28 August 2012

When and What to Exchange

The diagram shows a position from one of my recent games. I had just picked up a loose Pawn with 52...Rxa5, to which my opponent replied 53.Ba2. Now I had to formulate a plan to guide me over the next few moves.

Besides Black's extra Pawn, the most striking characteristic of the position is the roster of minor pieces. White has the Bishop pair, but the light squared Bishop is hampered by the Pawns on d5 & e4, which are in turn blockaded by Black's Pawn and Knight. The Knight on e5 is a more effective piece than the light squared Bishop.

Black's obvious plan is to advance the c-Pawn, against which White will fight tooth and nail on the light squares c4 and c2. The question is what roster of the remaining pieces is most advantageous to Black, and what roster is least advantageous. That is the question on which I spent my time.

White to move

Black can start initiating trades with 53...Qb5, which forces a Queen exchange with 54.Qxb5 Rxb5. Then after 55.Rb1, Black can't play 55...Rxb1+, because after 56.Bxb1, comes 57.Bxe5 Bxe5 with opposite colored Bishops, when a draw is certain. This gave me one roster to avoid: Black has to keep some other material on the board besides those mismatched Bishops.

Another continuation I looked at was 53...Qa7 54.Bb1 Ra1 55.Qb5 Qa6 56.Qxa6 Rxa6, exchanging Queens but leaving the Rooks and minor pieces. Note that this variation is not forcing, but just an example that leads to one likely roster of material. A similar example variation is 53...Qa7 54.Bb3 Qb8 55.Rb1 Rb5 56.Qd1 c4 57.Bc2 Rxb1 58.Qxb1, leaving the Queens and minor pieces, when 58...Qa7 avoids the Queen trade.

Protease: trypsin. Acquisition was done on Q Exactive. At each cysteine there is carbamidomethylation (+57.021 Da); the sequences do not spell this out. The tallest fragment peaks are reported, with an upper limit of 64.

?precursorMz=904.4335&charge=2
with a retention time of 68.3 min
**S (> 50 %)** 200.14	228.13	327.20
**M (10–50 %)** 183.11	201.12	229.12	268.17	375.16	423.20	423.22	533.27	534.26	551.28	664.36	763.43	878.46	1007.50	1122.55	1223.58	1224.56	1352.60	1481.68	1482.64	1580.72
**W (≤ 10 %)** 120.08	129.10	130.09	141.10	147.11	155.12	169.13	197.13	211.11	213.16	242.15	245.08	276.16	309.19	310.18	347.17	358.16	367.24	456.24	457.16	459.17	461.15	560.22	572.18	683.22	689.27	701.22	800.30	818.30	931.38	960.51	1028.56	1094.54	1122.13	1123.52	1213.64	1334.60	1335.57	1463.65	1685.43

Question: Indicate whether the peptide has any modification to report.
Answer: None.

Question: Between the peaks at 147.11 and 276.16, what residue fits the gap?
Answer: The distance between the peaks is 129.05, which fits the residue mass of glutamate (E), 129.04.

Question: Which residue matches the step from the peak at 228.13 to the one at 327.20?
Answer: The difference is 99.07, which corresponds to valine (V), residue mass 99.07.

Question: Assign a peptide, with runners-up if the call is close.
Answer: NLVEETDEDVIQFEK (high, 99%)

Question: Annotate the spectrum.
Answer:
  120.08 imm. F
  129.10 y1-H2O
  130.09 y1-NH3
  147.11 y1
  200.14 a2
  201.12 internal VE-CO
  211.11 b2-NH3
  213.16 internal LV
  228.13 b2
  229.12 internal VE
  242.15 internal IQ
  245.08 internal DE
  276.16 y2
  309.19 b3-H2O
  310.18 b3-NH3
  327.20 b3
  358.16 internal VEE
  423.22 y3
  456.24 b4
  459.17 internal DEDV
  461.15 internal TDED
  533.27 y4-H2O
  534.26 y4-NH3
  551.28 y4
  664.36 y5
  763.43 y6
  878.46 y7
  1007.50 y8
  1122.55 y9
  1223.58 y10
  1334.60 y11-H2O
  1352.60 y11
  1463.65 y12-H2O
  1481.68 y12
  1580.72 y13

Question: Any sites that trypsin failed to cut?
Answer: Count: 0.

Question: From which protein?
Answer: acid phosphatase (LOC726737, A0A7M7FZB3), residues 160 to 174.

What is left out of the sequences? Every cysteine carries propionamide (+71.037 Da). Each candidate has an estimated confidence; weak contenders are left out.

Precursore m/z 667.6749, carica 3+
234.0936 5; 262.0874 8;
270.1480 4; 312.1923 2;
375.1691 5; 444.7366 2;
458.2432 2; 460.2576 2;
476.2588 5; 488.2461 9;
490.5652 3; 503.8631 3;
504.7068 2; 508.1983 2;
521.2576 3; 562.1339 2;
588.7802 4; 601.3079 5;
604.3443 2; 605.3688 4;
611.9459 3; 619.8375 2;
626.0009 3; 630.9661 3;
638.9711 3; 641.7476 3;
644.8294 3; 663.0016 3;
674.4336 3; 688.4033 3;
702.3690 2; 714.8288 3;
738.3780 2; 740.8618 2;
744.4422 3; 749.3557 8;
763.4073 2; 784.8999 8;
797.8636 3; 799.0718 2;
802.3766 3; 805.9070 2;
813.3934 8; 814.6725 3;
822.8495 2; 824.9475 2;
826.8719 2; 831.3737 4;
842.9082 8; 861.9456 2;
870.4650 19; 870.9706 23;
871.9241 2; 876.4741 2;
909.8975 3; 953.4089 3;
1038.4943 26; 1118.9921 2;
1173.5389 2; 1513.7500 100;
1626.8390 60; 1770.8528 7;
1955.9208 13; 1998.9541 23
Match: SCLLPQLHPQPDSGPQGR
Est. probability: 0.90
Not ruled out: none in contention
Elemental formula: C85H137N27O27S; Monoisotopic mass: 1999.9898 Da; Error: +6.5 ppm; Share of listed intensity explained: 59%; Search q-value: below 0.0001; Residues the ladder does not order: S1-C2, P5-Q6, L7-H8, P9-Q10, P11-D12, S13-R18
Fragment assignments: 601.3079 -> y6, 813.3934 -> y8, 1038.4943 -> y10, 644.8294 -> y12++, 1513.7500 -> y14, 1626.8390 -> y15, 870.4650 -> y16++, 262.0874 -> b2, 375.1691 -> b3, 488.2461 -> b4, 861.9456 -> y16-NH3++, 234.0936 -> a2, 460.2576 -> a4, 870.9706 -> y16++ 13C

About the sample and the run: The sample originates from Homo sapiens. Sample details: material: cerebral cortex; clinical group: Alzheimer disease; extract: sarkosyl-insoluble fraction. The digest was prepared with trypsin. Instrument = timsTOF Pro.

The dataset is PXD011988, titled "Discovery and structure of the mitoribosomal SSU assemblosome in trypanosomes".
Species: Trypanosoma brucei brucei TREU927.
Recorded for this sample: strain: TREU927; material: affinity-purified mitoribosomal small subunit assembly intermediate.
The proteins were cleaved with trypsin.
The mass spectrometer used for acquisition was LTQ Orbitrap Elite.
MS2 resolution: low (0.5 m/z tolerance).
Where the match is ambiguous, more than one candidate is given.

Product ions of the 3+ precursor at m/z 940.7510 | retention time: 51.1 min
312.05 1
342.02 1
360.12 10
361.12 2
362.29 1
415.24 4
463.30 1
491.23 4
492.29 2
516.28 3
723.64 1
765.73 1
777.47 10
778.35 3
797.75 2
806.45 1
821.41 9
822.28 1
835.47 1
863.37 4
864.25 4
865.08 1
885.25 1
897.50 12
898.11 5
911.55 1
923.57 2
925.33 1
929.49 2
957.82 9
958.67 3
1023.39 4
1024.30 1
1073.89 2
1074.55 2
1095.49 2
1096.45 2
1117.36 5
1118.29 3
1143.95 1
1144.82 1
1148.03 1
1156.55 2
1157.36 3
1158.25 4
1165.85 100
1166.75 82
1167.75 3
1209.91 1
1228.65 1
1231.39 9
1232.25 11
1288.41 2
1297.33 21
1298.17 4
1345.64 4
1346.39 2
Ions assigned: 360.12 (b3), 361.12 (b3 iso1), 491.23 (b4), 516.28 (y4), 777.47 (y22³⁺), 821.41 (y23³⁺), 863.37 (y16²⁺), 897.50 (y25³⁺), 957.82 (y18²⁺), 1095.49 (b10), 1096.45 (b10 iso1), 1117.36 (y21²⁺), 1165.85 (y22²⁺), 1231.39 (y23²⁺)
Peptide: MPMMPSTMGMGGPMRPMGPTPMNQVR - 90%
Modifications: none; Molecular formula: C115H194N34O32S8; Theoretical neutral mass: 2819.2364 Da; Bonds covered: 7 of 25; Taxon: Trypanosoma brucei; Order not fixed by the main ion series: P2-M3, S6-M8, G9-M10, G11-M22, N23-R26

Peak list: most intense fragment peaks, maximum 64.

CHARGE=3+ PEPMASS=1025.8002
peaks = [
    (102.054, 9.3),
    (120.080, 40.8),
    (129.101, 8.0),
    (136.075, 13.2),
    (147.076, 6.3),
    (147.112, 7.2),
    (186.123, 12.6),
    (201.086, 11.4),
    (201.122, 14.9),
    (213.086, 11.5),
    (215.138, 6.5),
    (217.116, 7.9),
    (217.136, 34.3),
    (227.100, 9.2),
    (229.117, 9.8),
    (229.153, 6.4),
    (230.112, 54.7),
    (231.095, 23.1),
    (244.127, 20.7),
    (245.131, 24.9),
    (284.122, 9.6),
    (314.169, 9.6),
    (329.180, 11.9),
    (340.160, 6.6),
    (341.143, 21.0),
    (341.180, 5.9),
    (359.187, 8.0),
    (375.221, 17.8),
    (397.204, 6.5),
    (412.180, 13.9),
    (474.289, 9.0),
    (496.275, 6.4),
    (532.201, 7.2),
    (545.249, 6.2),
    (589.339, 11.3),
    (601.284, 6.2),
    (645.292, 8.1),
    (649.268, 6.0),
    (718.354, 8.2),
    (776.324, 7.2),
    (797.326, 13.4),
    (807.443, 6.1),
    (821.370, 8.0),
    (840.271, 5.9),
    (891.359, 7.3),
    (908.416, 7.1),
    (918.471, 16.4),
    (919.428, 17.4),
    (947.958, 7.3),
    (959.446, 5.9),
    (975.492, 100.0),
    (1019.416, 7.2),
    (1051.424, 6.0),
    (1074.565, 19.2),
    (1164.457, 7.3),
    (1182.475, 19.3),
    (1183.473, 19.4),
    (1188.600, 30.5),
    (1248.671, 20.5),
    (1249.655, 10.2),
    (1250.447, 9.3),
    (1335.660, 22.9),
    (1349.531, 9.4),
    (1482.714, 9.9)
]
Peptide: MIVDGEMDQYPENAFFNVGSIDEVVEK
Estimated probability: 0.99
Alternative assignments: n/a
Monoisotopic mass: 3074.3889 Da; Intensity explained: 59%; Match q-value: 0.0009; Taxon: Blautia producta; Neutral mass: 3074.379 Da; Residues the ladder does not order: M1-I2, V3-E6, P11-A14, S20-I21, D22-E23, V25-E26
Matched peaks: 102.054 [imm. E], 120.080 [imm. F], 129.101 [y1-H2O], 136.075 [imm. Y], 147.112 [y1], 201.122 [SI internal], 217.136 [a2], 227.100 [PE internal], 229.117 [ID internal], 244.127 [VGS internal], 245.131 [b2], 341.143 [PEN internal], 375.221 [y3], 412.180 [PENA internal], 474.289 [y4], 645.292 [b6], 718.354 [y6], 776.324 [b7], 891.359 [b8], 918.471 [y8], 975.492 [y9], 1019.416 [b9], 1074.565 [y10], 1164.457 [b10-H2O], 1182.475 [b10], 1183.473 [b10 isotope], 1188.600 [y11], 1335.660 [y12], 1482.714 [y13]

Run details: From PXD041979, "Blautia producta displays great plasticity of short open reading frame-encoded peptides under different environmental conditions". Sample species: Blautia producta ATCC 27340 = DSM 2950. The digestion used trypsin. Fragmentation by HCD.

Which is better for Black -- Queens or Rooks -- with the minor pieces? I decided I didn't understand the position well enough to make this decision, so I played to avoid all exchanges, leaving all pieces on the board. The game continued 53...Qa4 54.Bb1 Qb3. With every move I gained a better understanding of the position and adhered to my strategy of avoiding exchanges. The same material was still present when White resigned ten moves later, facing significant material loss.

One aspect of the position I did understand -- White can't trade the dark squared Bishop for the Knight. In that event, Black's Queen and Bishop cooperate on the weakened dark squares to make serious trouble for the White King.

A rule of thumb tells us to trade pieces when ahead in material. While it might be true in the majority of positions, it isn't necessarily true for all. One case where it fails is with opposite colored Bishops on the board.

No comments: